Take a trip through time to the nineteenth century in Eastern Kentucky. The Mountain Homeplace is an interpretive working farm in Paintsville, Kentucky. Local author, John David Preston, provides historical perspective on the development of the region. Re-enactors demonstrate what rural life was like from 1850-1875.
On this trip, students:
- learn how wilderness can be turned into a mountain homestead
- visit a one-room school house
- meet the preacher and learn about customs of the rural church
- find out how the blacksmith bends iron and makes a cooking fork
- follow children as they dance folk dances and play dulcimers
- observe plowing, cooking, spinning, and carving the 1850s way
Grade Levels: 4-12
Resource Types: Video
Electronic Field Trip to the Mountain Homeplace
At the Mountain Homeplace, an interpretive working farm in Paintsville, reenactors show what life was like for settlers in the mid-19th century.
Questions and Answers about early life in Eastern Kentucky
John David Preston, historian, former mayor of Paintsville, lawyer, and former Kentucky Senator, answers questions 1-7 about 19th century life in Eastern Kentucky. Homeplace re-enactors answered questions 8-13.
What was life like in eastern Kentucky around the middle of the 19th century?
Early life in Johnson County around 1850 can be described as rural, isolated and self-sufficient. It was a very rural county at the time. There were probably only five thousand people in the whole county – compared with 24 thousand people now.
What kinds of jobs did people have?
Nearly everybody, except for a few people in town who were merchants, was a farmer. People were farmers. They raised crops. They also cut timber and did a variety of things related to the land. When I say they were self-sufficient, they had to raise or produce on their farms nearly everything that they used.
What did being "self-sufficient" mean in 1850?
People raised wheat. They had vegetables. They had animals for milk and for meat. Because of the problem of getting goods in from other parts of the country–because of the lack of transportation system, they had to raise and produce just about everything they needed.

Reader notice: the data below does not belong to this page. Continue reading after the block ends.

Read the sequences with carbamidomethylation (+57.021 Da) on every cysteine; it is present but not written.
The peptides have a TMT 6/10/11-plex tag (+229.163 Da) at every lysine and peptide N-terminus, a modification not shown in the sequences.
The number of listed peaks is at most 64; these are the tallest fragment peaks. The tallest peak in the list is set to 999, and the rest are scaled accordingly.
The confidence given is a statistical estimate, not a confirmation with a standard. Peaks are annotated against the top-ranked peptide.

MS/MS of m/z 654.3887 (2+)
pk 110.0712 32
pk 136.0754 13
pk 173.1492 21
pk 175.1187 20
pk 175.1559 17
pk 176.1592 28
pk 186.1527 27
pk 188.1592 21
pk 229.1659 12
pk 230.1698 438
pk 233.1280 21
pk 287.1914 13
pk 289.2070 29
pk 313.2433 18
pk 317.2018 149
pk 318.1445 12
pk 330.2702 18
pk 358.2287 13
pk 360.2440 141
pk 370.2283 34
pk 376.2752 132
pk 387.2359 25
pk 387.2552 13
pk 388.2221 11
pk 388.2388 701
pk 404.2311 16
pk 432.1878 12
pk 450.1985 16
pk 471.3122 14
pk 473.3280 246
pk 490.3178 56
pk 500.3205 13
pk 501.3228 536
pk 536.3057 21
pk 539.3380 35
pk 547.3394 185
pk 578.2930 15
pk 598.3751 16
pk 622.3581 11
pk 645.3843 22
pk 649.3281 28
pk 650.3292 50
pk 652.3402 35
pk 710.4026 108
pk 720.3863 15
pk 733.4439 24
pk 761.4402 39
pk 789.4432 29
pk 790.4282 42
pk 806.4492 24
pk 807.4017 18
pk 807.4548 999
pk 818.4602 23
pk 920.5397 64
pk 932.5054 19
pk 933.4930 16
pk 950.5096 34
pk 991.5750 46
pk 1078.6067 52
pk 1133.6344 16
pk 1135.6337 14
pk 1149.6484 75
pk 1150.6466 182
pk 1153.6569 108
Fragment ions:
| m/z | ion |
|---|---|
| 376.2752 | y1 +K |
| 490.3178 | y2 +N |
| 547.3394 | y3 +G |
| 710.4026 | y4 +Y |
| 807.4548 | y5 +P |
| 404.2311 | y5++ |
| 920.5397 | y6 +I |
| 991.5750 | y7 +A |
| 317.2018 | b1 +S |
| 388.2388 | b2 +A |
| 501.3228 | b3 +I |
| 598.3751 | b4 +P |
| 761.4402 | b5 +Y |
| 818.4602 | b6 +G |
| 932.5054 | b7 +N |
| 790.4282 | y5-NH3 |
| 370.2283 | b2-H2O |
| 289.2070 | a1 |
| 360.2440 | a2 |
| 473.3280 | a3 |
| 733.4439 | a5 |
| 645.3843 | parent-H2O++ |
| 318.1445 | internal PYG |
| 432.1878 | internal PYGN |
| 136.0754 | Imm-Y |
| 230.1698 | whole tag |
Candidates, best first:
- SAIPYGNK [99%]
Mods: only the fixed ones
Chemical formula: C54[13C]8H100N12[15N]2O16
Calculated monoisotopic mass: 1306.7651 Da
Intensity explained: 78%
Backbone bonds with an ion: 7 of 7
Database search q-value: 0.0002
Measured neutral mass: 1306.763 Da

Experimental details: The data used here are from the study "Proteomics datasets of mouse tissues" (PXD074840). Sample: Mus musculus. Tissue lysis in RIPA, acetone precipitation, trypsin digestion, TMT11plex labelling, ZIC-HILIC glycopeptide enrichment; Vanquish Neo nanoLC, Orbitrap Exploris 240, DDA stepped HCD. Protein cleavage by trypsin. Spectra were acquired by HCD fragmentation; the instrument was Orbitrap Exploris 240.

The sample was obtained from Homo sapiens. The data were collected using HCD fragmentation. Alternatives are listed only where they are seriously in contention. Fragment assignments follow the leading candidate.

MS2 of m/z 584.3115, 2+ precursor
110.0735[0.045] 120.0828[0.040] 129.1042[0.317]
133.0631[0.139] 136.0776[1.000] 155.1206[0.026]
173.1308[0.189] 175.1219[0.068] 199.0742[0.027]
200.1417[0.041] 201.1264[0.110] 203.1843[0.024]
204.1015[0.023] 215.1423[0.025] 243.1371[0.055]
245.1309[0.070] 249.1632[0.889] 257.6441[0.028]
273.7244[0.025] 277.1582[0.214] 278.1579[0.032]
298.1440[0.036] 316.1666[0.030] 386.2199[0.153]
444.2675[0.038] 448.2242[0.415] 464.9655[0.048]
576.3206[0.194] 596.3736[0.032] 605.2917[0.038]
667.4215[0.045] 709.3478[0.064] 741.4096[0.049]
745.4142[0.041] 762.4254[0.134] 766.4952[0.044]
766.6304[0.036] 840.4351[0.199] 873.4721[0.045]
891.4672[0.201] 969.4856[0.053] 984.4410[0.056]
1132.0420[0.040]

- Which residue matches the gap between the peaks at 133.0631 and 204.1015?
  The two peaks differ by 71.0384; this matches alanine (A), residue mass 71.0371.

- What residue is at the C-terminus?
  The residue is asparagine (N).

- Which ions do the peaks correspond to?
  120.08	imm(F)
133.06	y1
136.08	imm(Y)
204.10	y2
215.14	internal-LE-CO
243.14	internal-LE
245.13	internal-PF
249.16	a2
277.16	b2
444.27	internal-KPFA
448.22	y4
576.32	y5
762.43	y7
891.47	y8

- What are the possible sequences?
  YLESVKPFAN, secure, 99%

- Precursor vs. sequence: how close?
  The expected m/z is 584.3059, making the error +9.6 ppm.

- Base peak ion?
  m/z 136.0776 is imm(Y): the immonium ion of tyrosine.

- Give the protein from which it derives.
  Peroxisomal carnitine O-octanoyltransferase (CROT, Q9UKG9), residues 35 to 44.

What was the biggest challenge for Kentuckians around 1850?
The biggest challenge was survival. You have to remember in 1850, this county (Johnson) had only been formed about three years and had only been about two generations since this was absolute wilderness.
The challenges of being isolated were that schools were hard to find and locate. And it was difficult for people to develop schools. It was difficult to obtain medical care. People had much shorter life expectancies at that time and it was difficult to get from one place to another. It was a day’s ride on horse to get to the county seat, so people had a lot of challenges just from day to day existence.
Where did people settle when they first came to Eastern Kentucky?
The first settlements were down on the river and creek bottoms. You know we have two types of land here. We have hills and a fairly small amount of river and creek bottoms. And the first people that arrived got deeds to the bottoms. In fact, if you look at some of these, they look like they’re snakes because people would get a deed or a land patent to a long, thin piece of land that covered a whole lot of river bottom. People who arrived later took the land farther away from creeks and farther away from rivers and got the less desirable hill land. And so you saw some interesting patterns that develop at that time.
You need to remember that by 1850, there was still a whole lot of land in this country that didn’t belong to anybody. People came and got deeds to the land. But at that time, there was still an awful lot of land that nobody owned and nobody lived on.
Where did people come from who came to Kentucky in the 19th century?
Most of the people here came from Virginia. If you look at census records over time, most of the people here were born in Virginia or their parents were born in Virginia. Very many of the settlers that lived around here were either people who fought in the revolutionary war and moved here after the war was over or are the children of people who fought in the Revolutionary War and moved here after that time.